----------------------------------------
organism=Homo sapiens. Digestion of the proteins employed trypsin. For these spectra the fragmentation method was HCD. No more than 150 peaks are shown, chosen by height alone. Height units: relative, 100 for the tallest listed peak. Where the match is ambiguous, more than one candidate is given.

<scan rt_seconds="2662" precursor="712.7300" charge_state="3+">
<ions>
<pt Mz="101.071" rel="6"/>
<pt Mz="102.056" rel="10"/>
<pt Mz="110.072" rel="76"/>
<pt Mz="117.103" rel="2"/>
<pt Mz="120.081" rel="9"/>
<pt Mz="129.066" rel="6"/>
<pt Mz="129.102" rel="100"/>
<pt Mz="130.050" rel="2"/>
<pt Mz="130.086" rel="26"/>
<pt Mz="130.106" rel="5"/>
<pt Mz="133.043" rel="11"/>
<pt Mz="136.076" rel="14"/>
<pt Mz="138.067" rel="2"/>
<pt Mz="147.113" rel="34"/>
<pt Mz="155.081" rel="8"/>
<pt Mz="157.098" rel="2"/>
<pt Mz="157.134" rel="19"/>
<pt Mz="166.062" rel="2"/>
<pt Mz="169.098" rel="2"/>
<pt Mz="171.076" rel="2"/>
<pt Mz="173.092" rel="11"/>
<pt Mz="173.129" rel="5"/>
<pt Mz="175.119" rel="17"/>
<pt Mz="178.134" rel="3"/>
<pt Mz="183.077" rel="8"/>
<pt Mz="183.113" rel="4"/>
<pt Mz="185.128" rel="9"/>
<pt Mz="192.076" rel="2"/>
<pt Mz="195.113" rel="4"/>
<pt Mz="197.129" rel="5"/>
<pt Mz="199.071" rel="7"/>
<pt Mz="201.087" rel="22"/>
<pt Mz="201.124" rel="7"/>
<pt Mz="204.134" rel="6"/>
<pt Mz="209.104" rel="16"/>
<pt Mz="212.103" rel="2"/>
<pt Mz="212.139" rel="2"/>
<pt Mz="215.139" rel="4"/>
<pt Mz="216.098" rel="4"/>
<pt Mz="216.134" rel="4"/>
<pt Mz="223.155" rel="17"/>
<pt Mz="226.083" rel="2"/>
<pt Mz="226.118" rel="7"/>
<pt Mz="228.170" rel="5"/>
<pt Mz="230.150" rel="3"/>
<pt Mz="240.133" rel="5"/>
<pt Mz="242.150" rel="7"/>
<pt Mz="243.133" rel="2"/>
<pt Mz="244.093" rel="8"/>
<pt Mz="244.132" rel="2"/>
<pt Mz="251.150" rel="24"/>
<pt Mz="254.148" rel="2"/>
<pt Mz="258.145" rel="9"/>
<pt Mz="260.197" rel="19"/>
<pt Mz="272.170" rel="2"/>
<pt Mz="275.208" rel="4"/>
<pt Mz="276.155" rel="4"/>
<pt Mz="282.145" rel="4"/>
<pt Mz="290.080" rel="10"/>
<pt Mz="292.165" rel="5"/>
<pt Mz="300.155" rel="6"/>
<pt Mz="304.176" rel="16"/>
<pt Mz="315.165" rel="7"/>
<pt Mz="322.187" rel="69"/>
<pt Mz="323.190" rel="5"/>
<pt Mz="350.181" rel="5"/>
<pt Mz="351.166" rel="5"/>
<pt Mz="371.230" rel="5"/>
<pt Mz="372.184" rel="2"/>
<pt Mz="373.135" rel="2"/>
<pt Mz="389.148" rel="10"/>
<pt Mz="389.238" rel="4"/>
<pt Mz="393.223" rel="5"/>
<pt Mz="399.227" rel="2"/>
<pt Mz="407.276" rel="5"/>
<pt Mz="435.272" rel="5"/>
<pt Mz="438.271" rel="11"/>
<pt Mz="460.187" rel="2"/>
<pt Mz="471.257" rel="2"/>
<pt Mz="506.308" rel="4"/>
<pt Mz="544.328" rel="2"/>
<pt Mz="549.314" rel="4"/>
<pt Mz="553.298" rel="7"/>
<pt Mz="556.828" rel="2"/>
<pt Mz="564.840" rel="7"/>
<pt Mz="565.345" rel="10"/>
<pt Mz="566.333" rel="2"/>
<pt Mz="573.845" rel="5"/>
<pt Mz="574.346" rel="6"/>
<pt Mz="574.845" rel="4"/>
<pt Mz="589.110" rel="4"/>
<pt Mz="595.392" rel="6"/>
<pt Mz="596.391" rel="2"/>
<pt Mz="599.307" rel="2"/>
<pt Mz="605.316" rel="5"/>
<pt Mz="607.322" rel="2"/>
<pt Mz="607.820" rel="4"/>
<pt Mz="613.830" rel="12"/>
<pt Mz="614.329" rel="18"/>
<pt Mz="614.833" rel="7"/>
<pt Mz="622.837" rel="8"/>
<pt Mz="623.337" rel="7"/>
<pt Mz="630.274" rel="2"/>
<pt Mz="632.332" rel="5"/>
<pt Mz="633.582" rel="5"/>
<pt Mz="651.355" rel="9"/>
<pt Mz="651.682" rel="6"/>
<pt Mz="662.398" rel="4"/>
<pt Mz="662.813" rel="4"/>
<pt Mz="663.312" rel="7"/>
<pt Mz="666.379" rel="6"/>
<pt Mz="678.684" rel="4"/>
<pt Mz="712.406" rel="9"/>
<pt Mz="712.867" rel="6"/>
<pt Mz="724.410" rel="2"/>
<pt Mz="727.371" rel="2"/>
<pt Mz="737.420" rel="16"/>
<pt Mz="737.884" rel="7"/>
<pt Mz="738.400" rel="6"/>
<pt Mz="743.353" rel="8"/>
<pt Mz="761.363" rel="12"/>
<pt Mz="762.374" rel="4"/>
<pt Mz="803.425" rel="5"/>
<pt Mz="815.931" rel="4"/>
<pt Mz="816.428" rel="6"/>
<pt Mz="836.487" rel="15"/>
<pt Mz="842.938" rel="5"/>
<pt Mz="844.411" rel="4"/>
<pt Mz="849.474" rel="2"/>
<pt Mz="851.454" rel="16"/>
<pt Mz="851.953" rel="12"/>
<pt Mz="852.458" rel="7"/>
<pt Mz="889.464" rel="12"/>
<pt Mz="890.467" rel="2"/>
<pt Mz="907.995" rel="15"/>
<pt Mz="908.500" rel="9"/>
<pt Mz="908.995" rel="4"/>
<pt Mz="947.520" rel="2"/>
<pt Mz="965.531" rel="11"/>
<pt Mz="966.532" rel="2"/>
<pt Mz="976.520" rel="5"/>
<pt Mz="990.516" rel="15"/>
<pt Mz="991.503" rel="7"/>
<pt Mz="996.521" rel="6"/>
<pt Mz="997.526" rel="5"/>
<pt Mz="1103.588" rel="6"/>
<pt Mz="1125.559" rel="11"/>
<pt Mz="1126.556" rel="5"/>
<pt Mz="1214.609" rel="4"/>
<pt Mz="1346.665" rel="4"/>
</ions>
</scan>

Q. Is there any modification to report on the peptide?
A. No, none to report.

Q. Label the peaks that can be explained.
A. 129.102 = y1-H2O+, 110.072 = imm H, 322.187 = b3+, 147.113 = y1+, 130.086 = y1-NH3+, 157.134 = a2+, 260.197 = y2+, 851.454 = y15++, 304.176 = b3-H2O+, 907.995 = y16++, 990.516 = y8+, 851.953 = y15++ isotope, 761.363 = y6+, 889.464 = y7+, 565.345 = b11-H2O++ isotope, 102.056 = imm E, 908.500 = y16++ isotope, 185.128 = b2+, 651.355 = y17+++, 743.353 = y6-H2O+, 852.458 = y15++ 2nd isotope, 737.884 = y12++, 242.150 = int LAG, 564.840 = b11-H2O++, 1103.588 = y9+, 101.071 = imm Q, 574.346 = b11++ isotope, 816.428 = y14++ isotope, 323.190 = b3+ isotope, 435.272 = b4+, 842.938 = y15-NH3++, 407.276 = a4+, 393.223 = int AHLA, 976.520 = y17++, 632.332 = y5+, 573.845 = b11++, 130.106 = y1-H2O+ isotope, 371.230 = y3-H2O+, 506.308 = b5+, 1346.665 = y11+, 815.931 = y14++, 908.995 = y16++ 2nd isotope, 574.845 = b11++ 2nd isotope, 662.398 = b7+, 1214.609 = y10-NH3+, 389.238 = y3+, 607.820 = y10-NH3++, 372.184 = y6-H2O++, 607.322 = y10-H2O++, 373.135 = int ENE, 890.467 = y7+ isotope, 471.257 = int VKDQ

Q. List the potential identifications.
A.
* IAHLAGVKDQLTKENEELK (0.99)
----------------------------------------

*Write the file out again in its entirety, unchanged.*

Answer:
organism=Homo sapiens. Digestion of the proteins employed trypsin. For these spectra the fragmentation method was HCD. No more than 150 peaks are shown, chosen by height alone. Height units: relative, 100 for the tallest listed peak. Where the match is ambiguous, more than one candidate is given.

<scan rt_seconds="2662" precursor="712.7300" charge_state="3+">
<ions>
<pt Mz="101.071" rel="6"/>
<pt Mz="102.056" rel="10"/>
<pt Mz="110.072" rel="76"/>
<pt Mz="117.103" rel="2"/>
<pt Mz="120.081" rel="9"/>
<pt Mz="129.066" rel="6"/>
<pt Mz="129.102" rel="100"/>
<pt Mz="130.050" rel="2"/>
<pt Mz="130.086" rel="26"/>
<pt Mz="130.106" rel="5"/>
<pt Mz="133.043" rel="11"/>
<pt Mz="136.076" rel="14"/>
<pt Mz="138.067" rel="2"/>
<pt Mz="147.113" rel="34"/>
<pt Mz="155.081" rel="8"/>
<pt Mz="157.098" rel="2"/>
<pt Mz="157.134" rel="19"/>
<pt Mz="166.062" rel="2"/>
<pt Mz="169.098" rel="2"/>
<pt Mz="171.076" rel="2"/>
<pt Mz="173.092" rel="11"/>
<pt Mz="173.129" rel="5"/>
<pt Mz="175.119" rel="17"/>
<pt Mz="178.134" rel="3"/>
<pt Mz="183.077" rel="8"/>
<pt Mz="183.113" rel="4"/>
<pt Mz="185.128" rel="9"/>
<pt Mz="192.076" rel="2"/>
<pt Mz="195.113" rel="4"/>
<pt Mz="197.129" rel="5"/>
<pt Mz="199.071" rel="7"/>
<pt Mz="201.087" rel="22"/>
<pt Mz="201.124" rel="7"/>
<pt Mz="204.134" rel="6"/>
<pt Mz="209.104" rel="16"/>
<pt Mz="212.103" rel="2"/>
<pt Mz="212.139" rel="2"/>
<pt Mz="215.139" rel="4"/>
<pt Mz="216.098" rel="4"/>
<pt Mz="216.134" rel="4"/>
<pt Mz="223.155" rel="17"/>
<pt Mz="226.083" rel="2"/>
<pt Mz="226.118" rel="7"/>
<pt Mz="228.170" rel="5"/>
<pt Mz="230.150" rel="3"/>
<pt Mz="240.133" rel="5"/>
<pt Mz="242.150" rel="7"/>
<pt Mz="243.133" rel="2"/>
<pt Mz="244.093" rel="8"/>
<pt Mz="244.132" rel="2"/>
<pt Mz="251.150" rel="24"/>
<pt Mz="254.148" rel="2"/>
<pt Mz="258.145" rel="9"/>
<pt Mz="260.197" rel="19"/>
<pt Mz="272.170" rel="2"/>
<pt Mz="275.208" rel="4"/>
<pt Mz="276.155" rel="4"/>
<pt Mz="282.145" rel="4"/>
<pt Mz="290.080" rel="10"/>
<pt Mz="292.165" rel="5"/>
<pt Mz="300.155" rel="6"/>
<pt Mz="304.176" rel="16"/>
<pt Mz="315.165" rel="7"/>
<pt Mz="322.187" rel="69"/>
<pt Mz="323.190" rel="5"/>
<pt Mz="350.181" rel="5"/>
<pt Mz="351.166" rel="5"/>
<pt Mz="371.230" rel="5"/>
<pt Mz="372.184" rel="2"/>
<pt Mz="373.135" rel="2"/>
<pt Mz="389.148" rel="10"/>
<pt Mz="389.238" rel="4"/>
<pt Mz="393.223" rel="5"/>
<pt Mz="399.227" rel="2"/>
<pt Mz="407.276" rel="5"/>
<pt Mz="435.272" rel="5"/>
<pt Mz="438.271" rel="11"/>
<pt Mz="460.187" rel="2"/>
<pt Mz="471.257" rel="2"/>
<pt Mz="506.308" rel="4"/>
<pt Mz="544.328" rel="2"/>
<pt Mz="549.314" rel="4"/>
<pt Mz="553.298" rel="7"/>
<pt Mz="556.828" rel="2"/>
<pt Mz="564.840" rel="7"/>
<pt Mz="565.345" rel="10"/>
<pt Mz="566.333" rel="2"/>
<pt Mz="573.845" rel="5"/>
<pt Mz="574.346" rel="6"/>
<pt Mz="574.845" rel="4"/>
<pt Mz="589.110" rel="4"/>
<pt Mz="595.392" rel="6"/>
<pt Mz="596.391" rel="2"/>
<pt Mz="599.307" rel="2"/>
<pt Mz="605.316" rel="5"/>
<pt Mz="607.322" rel="2"/>
<pt Mz="607.820" rel="4"/>
<pt Mz="613.830" rel="12"/>
<pt Mz="614.329" rel="18"/>
<pt Mz="614.833" rel="7"/>
<pt Mz="622.837" rel="8"/>
<pt Mz="623.337" rel="7"/>
<pt Mz="630.274" rel="2"/>
<pt Mz="632.332" rel="5"/>
<pt Mz="633.582" rel="5"/>
<pt Mz="651.355" rel="9"/>
<pt Mz="651.682" rel="6"/>
<pt Mz="662.398" rel="4"/>
<pt Mz="662.813" rel="4"/>
<pt Mz="663.312" rel="7"/>
<pt Mz="666.379" rel="6"/>
<pt Mz="678.684" rel="4"/>
<pt Mz="712.406" rel="9"/>
<pt Mz="712.867" rel="6"/>
<pt Mz="724.410" rel="2"/>
<pt Mz="727.371" rel="2"/>
<pt Mz="737.420" rel="16"/>
<pt Mz="737.884" rel="7"/>
<pt Mz="738.400" rel="6"/>
<pt Mz="743.353" rel="8"/>
<pt Mz="761.363" rel="12"/>
<pt Mz="762.374" rel="4"/>
<pt Mz="803.425" rel="5"/>
<pt Mz="815.931" rel="4"/>
<pt Mz="816.428" rel="6"/>
<pt Mz="836.487" rel="15"/>
<pt Mz="842.938" rel="5"/>
<pt Mz="844.411" rel="4"/>
<pt Mz="849.474" rel="2"/>
<pt Mz="851.454" rel="16"/>
<pt Mz="851.953" rel="12"/>
<pt Mz="852.458" rel="7"/>
<pt Mz="889.464" rel="12"/>
<pt Mz="890.467" rel="2"/>
<pt Mz="907.995" rel="15"/>
<pt Mz="908.500" rel="9"/>
<pt Mz="908.995" rel="4"/>
<pt Mz="947.520" rel="2"/>
<pt Mz="965.531" rel="11"/>
<pt Mz="966.532" rel="2"/>
<pt Mz="976.520" rel="5"/>
<pt Mz="990.516" rel="15"/>
<pt Mz="991.503" rel="7"/>
<pt Mz="996.521" rel="6"/>
<pt Mz="997.526" rel="5"/>
<pt Mz="1103.588" rel="6"/>
<pt Mz="1125.559" rel="11"/>
<pt Mz="1126.556" rel="5"/>
<pt Mz="1214.609" rel="4"/>
<pt Mz="1346.665" rel="4"/>
</ions>
</scan>

Q. Is there any modification to report on the peptide?
A. No, none to report.

Q. Label the peaks that can be explained.
A. 129.102 = y1-H2O+, 110.072 = imm H, 322.187 = b3+, 147.113 = y1+, 130.086 = y1-NH3+, 157.134 = a2+, 260.197 = y2+, 851.454 = y15++, 304.176 = b3-H2O+, 907.995 = y16++, 990.516 = y8+, 851.953 = y15++ isotope, 761.363 = y6+, 889.464 = y7+, 565.345 = b11-H2O++ isotope, 102.056 = imm E, 908.500 = y16++ isotope, 185.128 = b2+, 651.355 = y17+++, 743.353 = y6-H2O+, 852.458 = y15++ 2nd isotope, 737.884 = y12++, 242.150 = int LAG, 564.840 = b11-H2O++, 1103.588 = y9+, 101.071 = imm Q, 574.346 = b11++ isotope, 816.428 = y14++ isotope, 323.190 = b3+ isotope, 435.272 = b4+, 842.938 = y15-NH3++, 407.276 = a4+, 393.223 = int AHLA, 976.520 = y17++, 632.332 = y5+, 573.845 = b11++, 130.106 = y1-H2O+ isotope, 371.230 = y3-H2O+, 506.308 = b5+, 1346.665 = y11+, 815.931 = y14++, 908.995 = y16++ 2nd isotope, 574.845 = b11++ 2nd isotope, 662.398 = b7+, 1214.609 = y10-NH3+, 389.238 = y3+, 607.820 = y10-NH3++, 372.184 = y6-H2O++, 607.322 = y10-H2O++, 373.135 = int ENE, 890.467 = y7+ isotope, 471.257 = int VKDQ

Q. List the potential identifications.
A.
* IAHLAGVKDQLTKENEELK (0.99)